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A femme guide to butch drinks. Introduction.

February 3, 2009

The first time i had beer is a fuzzy memory of my childhood when my dad let me have a sip of what he was drinking. I didn’t have another sip of beer ’till 19. Turns out that i quite like the stuff, but in my memory (and my kiddie taste buds) it was foul enough to keep me away for quite some time.

The second time i had alcohol (exempting the sip of wine at passover thing) i was probably 17. I was wandering through the living room, desperately thirsty, and saw my dad’s glass of ice water. Which – you see where this is going, right? – was absolutely not water, but liquor. I don’t know what it was – all i  remember is a horrible taste and burning throat. So that didn’t seem very appealing either.

In college i had the good fortune to have friends who were alcohol snobs. Like one who could mix any drink, and had a full liquor cabinet in his dorm by our sophomore year. Dionysus, who only drank the good stuff – at least, by poor college student standards. He’s also the one who introduced me to the old fashioned, which is still probably my favorite drink. Pan, who had an appreciation of everything. All things. Anything from the very worst to the very best (and ranging far beyond alcohol). And who is always willing to share.

Alcohol nerds. Also, nerd-nerds.

Alcohol nerds. Also, nerd-nerds.

What i really appreciate about all of these people – and others – is that getting drunk was never the sole purpose of drinking – which is not to say it wasn’t an important part of the equation. But most of my good friends in college approached drinking from a hobbyist point of view that included an appreciation of the process as well as the result (or from an abstinance point of view, but that’s not really relevant to this conversation).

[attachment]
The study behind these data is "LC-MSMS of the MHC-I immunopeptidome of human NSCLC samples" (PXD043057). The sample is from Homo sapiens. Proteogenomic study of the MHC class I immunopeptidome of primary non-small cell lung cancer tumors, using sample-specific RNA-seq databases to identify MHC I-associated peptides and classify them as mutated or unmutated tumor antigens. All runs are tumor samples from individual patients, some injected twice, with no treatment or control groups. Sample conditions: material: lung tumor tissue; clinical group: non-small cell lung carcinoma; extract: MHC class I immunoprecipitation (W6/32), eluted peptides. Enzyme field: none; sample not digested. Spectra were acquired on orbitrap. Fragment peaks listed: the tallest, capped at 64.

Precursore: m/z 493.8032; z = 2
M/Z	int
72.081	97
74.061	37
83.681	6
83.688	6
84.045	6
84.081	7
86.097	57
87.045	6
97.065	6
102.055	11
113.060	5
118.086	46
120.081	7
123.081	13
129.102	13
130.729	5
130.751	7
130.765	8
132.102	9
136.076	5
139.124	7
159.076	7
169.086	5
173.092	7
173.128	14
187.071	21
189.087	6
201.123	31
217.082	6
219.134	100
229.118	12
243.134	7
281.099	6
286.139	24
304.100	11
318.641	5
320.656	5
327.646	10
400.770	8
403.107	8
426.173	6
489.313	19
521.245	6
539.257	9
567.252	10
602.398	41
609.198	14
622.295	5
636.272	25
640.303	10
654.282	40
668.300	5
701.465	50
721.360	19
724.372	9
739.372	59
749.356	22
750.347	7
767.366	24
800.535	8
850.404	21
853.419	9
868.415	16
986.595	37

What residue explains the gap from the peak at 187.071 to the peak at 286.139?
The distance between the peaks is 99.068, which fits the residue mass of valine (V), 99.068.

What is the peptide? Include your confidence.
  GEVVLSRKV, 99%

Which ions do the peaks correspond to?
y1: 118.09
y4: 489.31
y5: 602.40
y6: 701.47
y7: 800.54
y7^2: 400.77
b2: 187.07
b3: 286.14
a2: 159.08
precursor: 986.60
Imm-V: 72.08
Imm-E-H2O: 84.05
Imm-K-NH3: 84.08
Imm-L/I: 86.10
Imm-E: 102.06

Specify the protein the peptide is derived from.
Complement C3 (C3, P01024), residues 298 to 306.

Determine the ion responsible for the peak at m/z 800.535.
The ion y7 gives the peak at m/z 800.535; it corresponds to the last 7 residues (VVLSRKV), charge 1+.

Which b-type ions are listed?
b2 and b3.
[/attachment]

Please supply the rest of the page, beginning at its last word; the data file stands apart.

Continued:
Oh, and the title? It has been pointed out that my drinking habits are very butch. My drinking habits being primarily whiskey and beer, seldom fruity, and never frozen.

P.S. I also have Ireland to thank. That is, i spent a semester there, during which i drank significantly less than any of the other American students, and significantly more than i had before or have since. I spent quite a bit of time with Bushmills, Guiness, and Harp, gained one (awesome) flask and learned that i can’t stand Stella Artois. Also, i miss the pubs.

Lady Brett

9 Comments leave one →
  1. February 3, 2009 8:06 pm

    My dear Lady Brett,

    Cheers! I’m a little tipsy from the Manhattan I just had before dinner, which is ironic because now I wonder–is it a butchy femme drink or a femme butch drink?

    Frankly, it just doesn’t make sense to me to talk about butch or femme drinks, because these are shiting and evolving categories. If I go to a bar and order a Knob Creek on the rocks rather than a frozen strawberry daiquiri, does that make me less femme? What about butches who think drinking scotch (or beer or whatever) affirms their butchness? Equally problematic, right?

    On a more personal note, I think the Old-Fashioned is a charming cocktail for you.